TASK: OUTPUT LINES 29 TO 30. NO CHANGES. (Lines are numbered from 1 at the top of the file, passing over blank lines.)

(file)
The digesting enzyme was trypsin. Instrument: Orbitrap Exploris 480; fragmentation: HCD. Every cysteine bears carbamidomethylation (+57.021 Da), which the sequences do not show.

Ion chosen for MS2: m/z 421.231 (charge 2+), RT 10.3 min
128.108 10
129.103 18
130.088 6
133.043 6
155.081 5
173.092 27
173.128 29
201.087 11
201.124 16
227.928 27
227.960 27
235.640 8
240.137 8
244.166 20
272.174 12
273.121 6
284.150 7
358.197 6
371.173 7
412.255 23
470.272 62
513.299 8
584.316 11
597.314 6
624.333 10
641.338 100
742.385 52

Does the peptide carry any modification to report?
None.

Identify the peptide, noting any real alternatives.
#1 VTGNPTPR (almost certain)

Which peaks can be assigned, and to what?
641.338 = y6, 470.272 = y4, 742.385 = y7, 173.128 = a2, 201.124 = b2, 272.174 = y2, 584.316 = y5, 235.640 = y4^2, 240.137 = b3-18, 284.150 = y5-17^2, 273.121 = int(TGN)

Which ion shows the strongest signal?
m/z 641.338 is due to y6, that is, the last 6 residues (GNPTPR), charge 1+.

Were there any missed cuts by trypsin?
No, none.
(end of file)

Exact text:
742.385 52

Does the peptide carry any modification to report?